Another theater plan falls apart for downtown Riverhead

BARBARAELLEN KOCH FILE PHOTO | Sheldon Gordon (right) of Riverhead Enterprises, which had been in talks with an independent theater company about coming to East Main Street, shown here at a downtown business summit event in 2010.

Regal Cinemas isn’t the only movie company that’s not coming to downtown Riverhead.

Back in December, officials from Riverhead Enterprises, which owns seven buildings on the south side of downtown Riverhead, told the News-Review they were exploring bringing a movie theater to the south side of Main Street. And that they were in talks with an independent theater operator.

But when asked Monday how those plans are going, Riverhead Enterprises principal Sheldon Gordon told the News-Review the theater project “is not on the front burner right now.”

Mr. Gordon, whose company owns the former Sears building, the buildings in between East End Arts Council and the former Swezey’s site, and several other downtown buildings, many of which are vacant, added that the movie theater industry is “a tough business.”

“I’m not certain as to whether they are in expansion mode right now,” he said. “But we would be receptive [to a movie theater] if the right company came along. It certainly is a use that we would welcome.”

Gary Epstein, a Riverhead Enterprises accountant, said in an interview in December that the company had already begun exploring the feasibility of bringing a movie theater to the south side of Main Street and had been in talks with a Long Island-based independent theater operator, though he said he believed the Regal talks were much farther along.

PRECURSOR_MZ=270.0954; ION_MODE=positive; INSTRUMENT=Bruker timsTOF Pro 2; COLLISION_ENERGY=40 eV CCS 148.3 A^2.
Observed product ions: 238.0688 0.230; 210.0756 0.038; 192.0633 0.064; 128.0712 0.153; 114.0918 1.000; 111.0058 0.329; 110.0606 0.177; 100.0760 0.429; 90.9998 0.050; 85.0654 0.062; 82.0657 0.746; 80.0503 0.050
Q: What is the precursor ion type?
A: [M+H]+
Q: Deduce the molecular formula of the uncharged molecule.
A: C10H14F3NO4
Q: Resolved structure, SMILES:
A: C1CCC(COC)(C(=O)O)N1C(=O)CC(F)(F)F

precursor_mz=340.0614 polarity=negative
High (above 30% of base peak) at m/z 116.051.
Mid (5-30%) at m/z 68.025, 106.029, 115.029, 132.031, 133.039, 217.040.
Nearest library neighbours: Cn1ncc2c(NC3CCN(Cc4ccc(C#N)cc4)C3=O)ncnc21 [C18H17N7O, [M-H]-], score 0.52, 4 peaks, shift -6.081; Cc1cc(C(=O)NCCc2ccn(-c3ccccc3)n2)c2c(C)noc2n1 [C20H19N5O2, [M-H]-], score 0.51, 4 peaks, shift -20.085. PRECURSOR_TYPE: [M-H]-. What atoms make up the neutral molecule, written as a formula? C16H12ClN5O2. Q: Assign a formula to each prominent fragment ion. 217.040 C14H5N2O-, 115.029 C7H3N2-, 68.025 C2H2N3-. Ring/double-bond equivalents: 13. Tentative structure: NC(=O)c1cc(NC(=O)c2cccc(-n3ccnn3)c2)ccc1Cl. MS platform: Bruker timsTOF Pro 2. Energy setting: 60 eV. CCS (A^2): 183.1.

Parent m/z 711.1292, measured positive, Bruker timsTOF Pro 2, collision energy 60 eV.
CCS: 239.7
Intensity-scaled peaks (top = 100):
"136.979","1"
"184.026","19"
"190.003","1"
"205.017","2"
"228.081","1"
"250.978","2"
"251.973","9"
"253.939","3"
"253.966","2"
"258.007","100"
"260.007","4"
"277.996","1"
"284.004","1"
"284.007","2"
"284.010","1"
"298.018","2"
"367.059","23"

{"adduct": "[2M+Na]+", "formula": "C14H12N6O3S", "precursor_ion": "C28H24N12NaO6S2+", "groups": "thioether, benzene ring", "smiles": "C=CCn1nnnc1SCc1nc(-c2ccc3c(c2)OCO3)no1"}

He also said his group would be willing to negotiate with Regal if the effort to build on the north side of the street fell through.

“With 100,000 square feet downtown, on the south side of Main Street, we certainly would be willing and able to accommodate a movie theater,” Mr. Epstein said at the time.

For most of the past two years, Riverhead Supervisor Sean Walter has been trying to lure Regal Cinemas, the nation’s largest theater chain, to the former Woolworth building in a three-way deal in which developer Ron Parr would buy the building from Apollo Real Estate Advisors, which had unsuccessfully tried to lure a movie there itself, and Mr. Parr would in turn lease the building to Regal.

But Mr. Walter said last Wednesday that the Regal deal fell apart, but that he would continue to try and lure a movie theater downtown, possibly seeking out independent movie theater companies.

“We do feel good about what’s happening in terms of a new store coming downtown and hopefully, there will be others,” Mr. Gordon said Monday, alluding to Twin Forks Bike, which is moving from Polish Town to one of Riverhead Enterprises’ storefronts on the south side of Main Street.

And what about those site plans applications Riverhead Enterprises filed five years ago, seeking to build apartments downtown?

“Once again. if a developer came by, we would be willing to work very cooperatively with him,” Mr. Gordon said. “We’re still optimistic about a developer coming by and putting up apartments.”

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Read more about downtown theater plans in the March 22 News-Review newspaper.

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